The Dark Dream: ‘Take This Job & Shove It’

Johnny Paycheck

“Take this job & shove it!” – that’s the dark dream isn’t it?  The 1977 Johnny Paycheck song captures the retaliatory spirit within us all to fight the ‘man’ and leave work in a glorious rage of independence.  While the song peaked at #1 for just two weeks on the Billboard Country charts, it has lived on as a cultural touchstone for more than 35 years.

Mr. Fire Station recently had a long discussion of making a “Take this job and shove it” stand on one’s way into early retirement with other early retirement aficionados online.  Here’s a summary of the general comments …

Should you leave your job with a “Take this job & shove it” display?

  • No – Don’t do it as much as you might like to
  • No – Don’t bother – they won’t really care what you say
  • Maybe – but only if you have another job lined up
  • No – You burn bridges at your own risk
  • No – Let the emotions roll off your back
  • No – Tirades don’t work and seldom satisfy anything
  • No – You might cross paths with your boss again (several examples)
  • No – Take the high road; people will be petty or vindictive in return
  • No – Management will think you were the problem, not your boss
  • No – Your coworkers probably won’t really understand anyway
  • No – Go to an anger management class

I think these relatively conservative responses are pretty predictable. Most people (MrFireStation included) aren’t retiring because they are mad at the boss, but for their own reasons.  For me, my last day in the office will more likely be filled with a bit of nervousness & sentimentality for what I am leaving behind.  I don’t have any axes to grind with anyone, so there really isn’t any anger to pass around.

Despite the fact that most departing employees leave with a whimper, not a bang – it doesn’t stop the secret rebel in all of us to imagine fun ways to walk out.  Jimmy Fallon had his #HowIQuit hashtag challenge and recently CBS Marketwatch ran an entertaining piece called “12 ways to say take this job and shove it” where folks imagined fun ways to kiss-off to the boss.  I thought the 2-weeks resignation notice written onto a chocolate cake for everyone to enjoy was a particularly amusing way to depart.  (Originality seems to be important in delivering one’s “take this job and shove it” stand, so you might also want to peruse TV Trope’s list of colorful ways it has been done on-screen)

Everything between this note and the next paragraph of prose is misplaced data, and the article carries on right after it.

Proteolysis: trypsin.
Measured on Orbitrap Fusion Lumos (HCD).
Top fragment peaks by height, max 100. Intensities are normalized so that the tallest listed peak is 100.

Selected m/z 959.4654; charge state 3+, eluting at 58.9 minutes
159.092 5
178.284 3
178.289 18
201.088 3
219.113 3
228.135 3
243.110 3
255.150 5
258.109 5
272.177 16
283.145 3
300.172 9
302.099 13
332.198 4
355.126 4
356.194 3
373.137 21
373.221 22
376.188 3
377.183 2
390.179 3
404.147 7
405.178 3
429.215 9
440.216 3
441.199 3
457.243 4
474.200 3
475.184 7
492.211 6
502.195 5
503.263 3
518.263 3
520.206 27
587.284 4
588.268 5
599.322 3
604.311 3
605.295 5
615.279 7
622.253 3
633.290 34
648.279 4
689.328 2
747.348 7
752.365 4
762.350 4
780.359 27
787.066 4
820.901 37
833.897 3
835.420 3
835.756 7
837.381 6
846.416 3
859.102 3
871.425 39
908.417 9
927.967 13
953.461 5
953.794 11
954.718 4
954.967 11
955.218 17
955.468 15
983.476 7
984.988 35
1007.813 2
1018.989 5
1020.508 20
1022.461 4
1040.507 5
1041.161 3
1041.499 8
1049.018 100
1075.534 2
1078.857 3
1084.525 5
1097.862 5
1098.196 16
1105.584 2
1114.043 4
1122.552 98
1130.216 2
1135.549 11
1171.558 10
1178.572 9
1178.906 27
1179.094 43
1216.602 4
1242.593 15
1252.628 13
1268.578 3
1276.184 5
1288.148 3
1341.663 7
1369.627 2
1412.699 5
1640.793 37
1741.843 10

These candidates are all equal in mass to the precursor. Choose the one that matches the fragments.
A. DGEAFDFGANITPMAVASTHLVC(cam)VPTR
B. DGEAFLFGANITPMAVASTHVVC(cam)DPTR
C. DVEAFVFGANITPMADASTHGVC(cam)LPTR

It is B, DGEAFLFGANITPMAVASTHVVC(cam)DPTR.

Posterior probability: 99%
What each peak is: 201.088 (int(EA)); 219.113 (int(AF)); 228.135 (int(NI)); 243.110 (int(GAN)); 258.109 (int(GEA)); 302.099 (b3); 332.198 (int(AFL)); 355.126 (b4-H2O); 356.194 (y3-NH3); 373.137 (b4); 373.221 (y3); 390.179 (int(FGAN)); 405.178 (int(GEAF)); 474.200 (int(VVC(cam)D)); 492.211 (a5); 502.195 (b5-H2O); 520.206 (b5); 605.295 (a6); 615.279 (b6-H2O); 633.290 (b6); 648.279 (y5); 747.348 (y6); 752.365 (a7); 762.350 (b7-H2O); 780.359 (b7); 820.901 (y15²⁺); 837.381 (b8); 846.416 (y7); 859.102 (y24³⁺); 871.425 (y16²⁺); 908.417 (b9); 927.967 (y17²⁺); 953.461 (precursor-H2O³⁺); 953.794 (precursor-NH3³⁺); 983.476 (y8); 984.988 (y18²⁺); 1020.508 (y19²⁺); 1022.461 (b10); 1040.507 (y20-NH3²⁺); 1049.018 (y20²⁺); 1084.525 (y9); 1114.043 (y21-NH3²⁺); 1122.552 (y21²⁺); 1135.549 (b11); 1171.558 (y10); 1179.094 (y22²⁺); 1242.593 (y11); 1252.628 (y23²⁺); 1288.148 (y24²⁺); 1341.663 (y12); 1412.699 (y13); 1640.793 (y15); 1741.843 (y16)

Social media is a relatively new way for employees to make their “take this job and shove it” stand.  Employees often vent about work online and employers find it difficult to combat the comments that are made.  According to a recent Associate Press article, “The government protects workers’ rights to say what they want about where they work, even if it’s in a vitriolic and insulting tweet or post. It’s illegal for an employee to be fired for a post about working conditions, whether it’s pay, hours, assignments, difficult supervisors, dress code, or any other issue.”  As long as employees are not disparaging or spreading lies about the company, the National Labor Relations Board supports discussion among employees that can have the result of improving workplace conditions.  Based on the news this week, it sounds like Amazon will also be dealing with quite a bit of social media discussion as the New York Times article on difficult working conditions there have definitely exploded online.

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